Keywords: capital structure;debt maturity;bank relationships;international economics;financial economics;source of debt;
    Date: 2004–06–23
  17. By: Dirk Bergemann (Yale University); Ulrich Hege (ESSEC Business School, CEPR)
    Abstract: This paper considers the financing of a research project under uncertainty about the time of completion and the probability of eventual success. We distinguish between two financing modes, namely relationship financing, where the allocation decision of the entrepreneur is observable, and arm's length financing, where it is unobservable. We find that equilibrium funding stops altogether too early relative to the efficient stopping time in both financing modes. The rate at which funding is released becomes tighter over time under relationship financing, and looser under arm's length financing. The trade-off in the choice of financing modes is between lack of commitment with relationship financing and information rents with arm's length financing.
    Keywords: Innovation, venture capital, relationship financing, arm's length financing, learning, time-consistency, stopping, renegotiation-proofness
    JEL: D83 D92 G24 G31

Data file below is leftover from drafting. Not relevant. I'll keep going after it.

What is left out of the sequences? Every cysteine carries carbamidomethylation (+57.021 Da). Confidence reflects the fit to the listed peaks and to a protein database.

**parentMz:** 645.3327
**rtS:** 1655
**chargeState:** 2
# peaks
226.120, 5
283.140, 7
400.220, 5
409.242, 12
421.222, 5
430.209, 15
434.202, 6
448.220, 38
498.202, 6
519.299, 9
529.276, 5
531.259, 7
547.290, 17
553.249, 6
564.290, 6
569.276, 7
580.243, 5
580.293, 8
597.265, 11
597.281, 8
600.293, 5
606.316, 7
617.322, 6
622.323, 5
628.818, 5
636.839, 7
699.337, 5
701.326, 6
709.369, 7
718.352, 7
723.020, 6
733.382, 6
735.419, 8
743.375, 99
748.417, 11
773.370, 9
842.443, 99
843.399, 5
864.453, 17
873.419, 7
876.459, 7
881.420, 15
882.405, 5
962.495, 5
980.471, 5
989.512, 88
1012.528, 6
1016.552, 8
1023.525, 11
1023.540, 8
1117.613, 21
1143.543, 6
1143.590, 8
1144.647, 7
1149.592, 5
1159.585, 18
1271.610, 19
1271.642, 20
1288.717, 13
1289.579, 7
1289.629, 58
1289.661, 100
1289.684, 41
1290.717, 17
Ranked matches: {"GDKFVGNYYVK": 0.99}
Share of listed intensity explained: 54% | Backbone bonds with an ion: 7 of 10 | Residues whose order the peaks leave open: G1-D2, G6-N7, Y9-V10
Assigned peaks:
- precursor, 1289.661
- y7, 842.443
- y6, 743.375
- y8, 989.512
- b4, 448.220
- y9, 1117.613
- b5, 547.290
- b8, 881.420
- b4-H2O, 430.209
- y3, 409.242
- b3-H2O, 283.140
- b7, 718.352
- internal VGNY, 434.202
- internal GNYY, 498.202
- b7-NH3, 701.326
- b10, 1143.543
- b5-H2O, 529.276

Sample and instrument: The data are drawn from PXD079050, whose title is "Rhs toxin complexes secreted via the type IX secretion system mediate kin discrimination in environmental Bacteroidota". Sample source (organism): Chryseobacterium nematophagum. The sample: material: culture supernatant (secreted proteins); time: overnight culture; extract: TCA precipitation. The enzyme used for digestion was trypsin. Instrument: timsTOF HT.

Date: 2001–02
  18. By: Axel, GAUTIER (CEREC, Facultés Universitaires Saint-Louis and CORE); Malika, HAMADI (UNIVERSITE CATHOLIQUE DE LOUVAIN, Institut de Recherches Economiques et Sociales (IRES))
    Abstract: In this paper, we raise the following two questions : (1) do Belgian holding companies operate an internal capital market to transfer financial resources in between their subsidiaries ? And if yes, (2) is the internal capital market efficient ? To answer the first question, we check if the group cash flow is a determinant of the investment’s spending of group members. The answer is positive if the holding’s subsidiary is affilliated to a coordinate center and negative otherwise. To answer the second question, we evaluate if internal transfers are driven by efficiency. From our estimations, we cannot conclude that Belgian Holding companies have an efficient internal capital market.
    Keywords: Investment; Holding; Internal capital market
    JEL: G31
    Date: 2005–01–04
  19. By: Thesmar, David; Thoenig, Mathias